Pizzeria Uno: Deep Dish, Deeper Engagement

Posted: July 29, 2008 in Integrated Marketing, Relationship Marketing
Tags: , , ,

My family loves pizza. One of our favorites is Uno Chicago Grill, which we still can’t stop thinking of as Pizzeria Uno. But whenever we would go there, I would cringe. You see, I have a sensitivity to Canola Oil, that seemingly ubiquitous liquid lipid that has insidiously insinuated itself into prepared food everywhere. Whenever we would go to Uno, I would get ill.

But recently, Uno went from dangerous to desirable, all thanks to the little computer kiosk in their vestibule and the ability to search a full ingredients list for every item on their menu. While waiting to be seated, which can take longer than it does to grow the tomatoes from which their sauce is made, I noticed the kiosk and figured I’d check it out.

With just a few clicks, I was able to discover that, in terms of canola, Spinocolli Deep Dish Pizza was good, Farmer’s Market Vegetable was bad. Simple, unassuming Cheese & Tomato Deep Dish was actually cool, canola-wise, while my old standby, Four Cheese Deep Dish, was catastrophically uncool.

Fascinated, and with nothing better to do, I read virtually every potentially non-meat item on the menu, and found some which I never would have tried before that I could now order with abandon. (Crispy Cheese Dippers and Shrimp and Crab Fondue good; Roasted Vegetable Quesadillas and 4 Flavor Veggie Pot Stickers with Peanut Sauce, both bad, bad, bad.)

Uno turned a pain point (a long wait) into a deeply immersive engagement that deepened my relationship with their organization (and turned a foe into a friend.)

They’re also in step with the trends. With more and more people reading ingredients labels, there’s clearly a growing concern over ingredients, nutritional breakdowns, etc. The labels of prescription drugs often include long lists of food ingredients to avoid when taking them. State and municipal governments are mandating various levels of disclosure, from calories and fat to more, and even banning the use of many ingredients.

It makes sense for restaurants to drop their drawers and let consumers get a good look inside. I think Uno is missing a few tricks, though.

Imagine if I could have typed in the ingredients or allergens I wanted to avoid, rather than having to look through the whole menu, and have all the “safe items” pop up? It might be less effective in terms of time of engagement, but more effective in terms of product trial and loyalty.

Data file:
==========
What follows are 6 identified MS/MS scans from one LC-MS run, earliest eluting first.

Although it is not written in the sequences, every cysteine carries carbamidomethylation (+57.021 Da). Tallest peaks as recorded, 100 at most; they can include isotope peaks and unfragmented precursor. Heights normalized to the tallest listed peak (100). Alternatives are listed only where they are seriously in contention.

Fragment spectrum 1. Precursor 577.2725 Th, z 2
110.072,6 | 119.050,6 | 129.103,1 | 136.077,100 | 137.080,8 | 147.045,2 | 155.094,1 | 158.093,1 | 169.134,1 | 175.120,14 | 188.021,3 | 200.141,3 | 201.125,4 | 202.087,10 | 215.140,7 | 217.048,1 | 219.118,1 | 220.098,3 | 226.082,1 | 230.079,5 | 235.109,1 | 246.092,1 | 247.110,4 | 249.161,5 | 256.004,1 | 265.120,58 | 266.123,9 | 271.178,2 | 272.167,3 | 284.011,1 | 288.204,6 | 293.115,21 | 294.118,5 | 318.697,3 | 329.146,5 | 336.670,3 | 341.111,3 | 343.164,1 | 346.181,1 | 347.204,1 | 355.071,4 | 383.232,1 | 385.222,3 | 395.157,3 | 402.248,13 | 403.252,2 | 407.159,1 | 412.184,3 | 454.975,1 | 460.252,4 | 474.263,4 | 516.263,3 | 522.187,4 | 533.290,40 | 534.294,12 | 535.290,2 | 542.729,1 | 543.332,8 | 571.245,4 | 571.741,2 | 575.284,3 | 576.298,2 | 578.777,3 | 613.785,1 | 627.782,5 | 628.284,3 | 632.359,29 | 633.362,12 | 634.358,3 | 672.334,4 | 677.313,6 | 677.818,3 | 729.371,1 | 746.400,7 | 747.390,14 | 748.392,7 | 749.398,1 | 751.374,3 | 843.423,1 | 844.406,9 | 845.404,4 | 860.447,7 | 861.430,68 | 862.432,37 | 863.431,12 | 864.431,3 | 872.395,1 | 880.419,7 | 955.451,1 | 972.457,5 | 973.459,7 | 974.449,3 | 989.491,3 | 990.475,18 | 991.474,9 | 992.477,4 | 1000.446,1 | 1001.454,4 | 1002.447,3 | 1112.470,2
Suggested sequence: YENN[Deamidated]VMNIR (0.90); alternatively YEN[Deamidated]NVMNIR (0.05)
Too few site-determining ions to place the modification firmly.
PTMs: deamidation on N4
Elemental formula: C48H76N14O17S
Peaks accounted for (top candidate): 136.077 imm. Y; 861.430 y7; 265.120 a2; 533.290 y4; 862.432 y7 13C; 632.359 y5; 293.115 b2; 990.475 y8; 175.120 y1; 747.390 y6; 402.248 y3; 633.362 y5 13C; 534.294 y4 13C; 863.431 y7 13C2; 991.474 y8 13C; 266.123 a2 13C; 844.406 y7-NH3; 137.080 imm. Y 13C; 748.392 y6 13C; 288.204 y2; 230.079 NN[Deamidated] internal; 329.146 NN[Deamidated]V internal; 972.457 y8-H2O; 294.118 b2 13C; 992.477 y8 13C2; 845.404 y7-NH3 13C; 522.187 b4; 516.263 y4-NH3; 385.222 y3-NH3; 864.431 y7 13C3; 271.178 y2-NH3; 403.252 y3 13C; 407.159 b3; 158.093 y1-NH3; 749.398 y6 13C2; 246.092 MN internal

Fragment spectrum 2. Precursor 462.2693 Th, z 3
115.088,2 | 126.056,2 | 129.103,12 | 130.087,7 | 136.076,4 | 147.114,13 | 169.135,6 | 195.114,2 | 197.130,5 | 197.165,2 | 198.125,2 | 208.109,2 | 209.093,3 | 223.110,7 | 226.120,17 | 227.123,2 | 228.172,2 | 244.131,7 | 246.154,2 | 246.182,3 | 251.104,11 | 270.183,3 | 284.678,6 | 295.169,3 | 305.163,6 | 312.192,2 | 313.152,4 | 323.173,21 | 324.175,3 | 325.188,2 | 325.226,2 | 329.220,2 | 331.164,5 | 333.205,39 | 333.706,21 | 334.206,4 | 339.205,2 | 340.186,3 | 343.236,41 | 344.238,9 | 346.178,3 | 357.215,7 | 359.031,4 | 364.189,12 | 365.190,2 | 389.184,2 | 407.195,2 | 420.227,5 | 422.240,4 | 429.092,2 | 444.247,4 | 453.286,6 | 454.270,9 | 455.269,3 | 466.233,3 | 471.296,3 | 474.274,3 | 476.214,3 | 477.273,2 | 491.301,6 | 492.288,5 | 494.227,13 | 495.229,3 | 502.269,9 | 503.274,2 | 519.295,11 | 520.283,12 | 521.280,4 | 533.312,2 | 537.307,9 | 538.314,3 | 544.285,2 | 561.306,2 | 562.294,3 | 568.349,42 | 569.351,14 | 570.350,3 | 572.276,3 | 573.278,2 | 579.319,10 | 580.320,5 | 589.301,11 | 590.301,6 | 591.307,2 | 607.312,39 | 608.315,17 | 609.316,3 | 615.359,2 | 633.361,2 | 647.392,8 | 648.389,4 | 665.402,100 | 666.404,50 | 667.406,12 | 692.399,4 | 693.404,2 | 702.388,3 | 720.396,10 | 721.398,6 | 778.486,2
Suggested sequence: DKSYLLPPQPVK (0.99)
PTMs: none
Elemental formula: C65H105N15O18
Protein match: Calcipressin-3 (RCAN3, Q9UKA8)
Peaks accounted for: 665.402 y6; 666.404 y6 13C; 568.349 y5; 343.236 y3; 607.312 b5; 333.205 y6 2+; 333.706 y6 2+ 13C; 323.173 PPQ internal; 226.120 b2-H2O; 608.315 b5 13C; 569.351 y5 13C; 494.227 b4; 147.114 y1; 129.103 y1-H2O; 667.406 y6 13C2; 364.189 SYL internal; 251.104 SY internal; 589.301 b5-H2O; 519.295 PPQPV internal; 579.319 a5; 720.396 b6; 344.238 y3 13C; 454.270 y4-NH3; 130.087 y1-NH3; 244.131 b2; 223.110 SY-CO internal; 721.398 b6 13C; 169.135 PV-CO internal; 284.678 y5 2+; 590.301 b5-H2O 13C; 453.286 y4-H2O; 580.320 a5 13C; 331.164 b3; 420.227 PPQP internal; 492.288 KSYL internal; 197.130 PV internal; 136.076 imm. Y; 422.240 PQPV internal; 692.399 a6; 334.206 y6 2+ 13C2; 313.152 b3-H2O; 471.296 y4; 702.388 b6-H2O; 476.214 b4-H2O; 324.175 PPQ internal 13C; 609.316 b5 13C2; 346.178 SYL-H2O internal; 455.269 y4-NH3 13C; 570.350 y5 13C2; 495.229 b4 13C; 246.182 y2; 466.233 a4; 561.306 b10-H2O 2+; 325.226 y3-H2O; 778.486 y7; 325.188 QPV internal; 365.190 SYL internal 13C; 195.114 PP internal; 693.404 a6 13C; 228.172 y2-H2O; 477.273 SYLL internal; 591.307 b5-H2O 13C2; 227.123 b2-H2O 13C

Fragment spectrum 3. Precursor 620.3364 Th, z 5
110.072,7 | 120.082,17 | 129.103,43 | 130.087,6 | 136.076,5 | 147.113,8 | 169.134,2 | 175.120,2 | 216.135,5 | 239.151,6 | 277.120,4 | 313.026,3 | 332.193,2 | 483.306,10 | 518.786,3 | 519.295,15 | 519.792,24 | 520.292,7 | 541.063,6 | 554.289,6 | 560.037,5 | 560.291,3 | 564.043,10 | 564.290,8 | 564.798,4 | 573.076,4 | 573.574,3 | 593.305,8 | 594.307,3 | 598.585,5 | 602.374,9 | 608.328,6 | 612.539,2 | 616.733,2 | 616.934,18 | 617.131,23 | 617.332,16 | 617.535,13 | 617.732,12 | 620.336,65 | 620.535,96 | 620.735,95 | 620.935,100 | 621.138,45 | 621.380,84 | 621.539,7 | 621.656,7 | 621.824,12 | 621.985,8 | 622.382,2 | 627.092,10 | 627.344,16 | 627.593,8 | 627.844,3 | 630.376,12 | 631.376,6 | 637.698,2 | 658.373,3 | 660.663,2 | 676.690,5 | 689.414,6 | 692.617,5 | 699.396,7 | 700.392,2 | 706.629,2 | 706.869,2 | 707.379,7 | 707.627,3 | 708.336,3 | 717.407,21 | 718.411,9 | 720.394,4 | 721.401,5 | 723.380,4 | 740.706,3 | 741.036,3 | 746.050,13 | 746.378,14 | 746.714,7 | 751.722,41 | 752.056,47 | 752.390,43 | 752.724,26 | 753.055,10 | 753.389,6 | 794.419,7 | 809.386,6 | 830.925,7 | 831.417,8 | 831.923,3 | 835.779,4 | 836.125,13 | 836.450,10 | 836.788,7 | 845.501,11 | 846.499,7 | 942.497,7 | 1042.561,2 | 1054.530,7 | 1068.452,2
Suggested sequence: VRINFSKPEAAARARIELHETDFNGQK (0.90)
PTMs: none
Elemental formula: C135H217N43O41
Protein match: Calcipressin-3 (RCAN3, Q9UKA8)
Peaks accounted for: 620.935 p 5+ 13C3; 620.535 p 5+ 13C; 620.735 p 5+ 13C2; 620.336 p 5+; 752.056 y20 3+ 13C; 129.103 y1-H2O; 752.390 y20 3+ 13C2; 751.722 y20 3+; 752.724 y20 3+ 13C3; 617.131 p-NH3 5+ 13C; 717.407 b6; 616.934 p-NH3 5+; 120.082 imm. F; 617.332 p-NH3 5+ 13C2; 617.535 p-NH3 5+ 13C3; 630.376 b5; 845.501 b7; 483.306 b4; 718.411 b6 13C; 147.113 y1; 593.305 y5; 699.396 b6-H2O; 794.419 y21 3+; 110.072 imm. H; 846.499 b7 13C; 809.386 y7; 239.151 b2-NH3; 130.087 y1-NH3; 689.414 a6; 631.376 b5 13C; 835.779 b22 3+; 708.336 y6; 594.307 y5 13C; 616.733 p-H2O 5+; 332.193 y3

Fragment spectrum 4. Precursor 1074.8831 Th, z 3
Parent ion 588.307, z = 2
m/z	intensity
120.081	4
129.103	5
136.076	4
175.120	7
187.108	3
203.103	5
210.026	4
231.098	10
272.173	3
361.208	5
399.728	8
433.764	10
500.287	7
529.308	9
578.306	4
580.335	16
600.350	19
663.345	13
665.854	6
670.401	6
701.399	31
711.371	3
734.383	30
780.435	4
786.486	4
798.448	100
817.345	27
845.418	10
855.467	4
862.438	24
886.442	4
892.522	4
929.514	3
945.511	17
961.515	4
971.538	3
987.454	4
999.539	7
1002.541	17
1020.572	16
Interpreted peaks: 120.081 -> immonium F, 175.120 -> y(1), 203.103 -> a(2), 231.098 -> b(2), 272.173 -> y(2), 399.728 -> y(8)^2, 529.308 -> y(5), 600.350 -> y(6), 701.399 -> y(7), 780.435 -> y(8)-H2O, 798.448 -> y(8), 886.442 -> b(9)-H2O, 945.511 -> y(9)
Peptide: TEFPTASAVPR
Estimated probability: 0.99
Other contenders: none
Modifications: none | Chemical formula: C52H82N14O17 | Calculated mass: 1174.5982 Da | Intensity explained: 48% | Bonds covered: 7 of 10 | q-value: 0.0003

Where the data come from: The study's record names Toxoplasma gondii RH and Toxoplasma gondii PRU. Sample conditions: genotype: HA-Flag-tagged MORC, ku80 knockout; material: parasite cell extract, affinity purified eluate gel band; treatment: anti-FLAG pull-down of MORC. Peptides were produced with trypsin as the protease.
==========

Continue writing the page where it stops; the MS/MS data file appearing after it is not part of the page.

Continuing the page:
What if there were kiosks at every table, so that people with concerns could check out a menu item from their multi-page menu rather than having to ask a server? After all, we’re there to eat. We’re going to order something. Why not make sure it’s the right something, so we leave happy and come back wanting more?

Why not give everyone a wireless menu pad when they walk in the door, so customers could check out the ingredients while waiting and order directly from the pad afterwards? You could still have the order confirmed by a live server, and only activated after people were seated, to avoid scheduling issues, allow for suggestive cross- and up-sell and maintain a level of friendly server/customer interaction. Plus, Uno would never need to print another menu — just download the new one onto the pad.

Some of these ideas are almost certainly cost-prohibitive right now. But since a recent study on Marketing Sherpa just found that customer service is the most important aspect of consumer loyalty, the return on investment may actually pay off.

to customers, customer service wins!

Marketing Sherpa found that customers and vendors disagree over loyalty drivers: to customers, customer service wins!

As the chart shows, many vendors don’t get it. I’m betting Uno does, and they’re milking it for everything it’s worth. Not only will you find the same nutritional breakdowns on their website, but you’ll also find that as of this writing the most prominent real estate on their home page touts their accolades: named “America’s #1 Healthiest Chain Restaurant” by Health Magazine, “1 of the top 10 family restaurants” by Parents Magazine, and Prevention Magazine’s “Guilt-Free Favorite Pizza” (which, by the way, I can’t eat, thanks to… canola oil!).

There are many benefits to taking advantage of the growing consumer hunger to know exactly what we’re putting into our bodies. So can someone please explain to me why most restaurants insist on serving us mystery meals?

Comments
  1. Renee Simons says:

    …because, of course, it’s been to their advantage to keep diners in the dark about ingredients, calories, fats, etc. And we really didn’t want to know how we were abusing our bodies “foodishly.” Did we? Maybe now that we’re more alert and starting to ask questions, that will change on both sides. Good on ya!
    Renee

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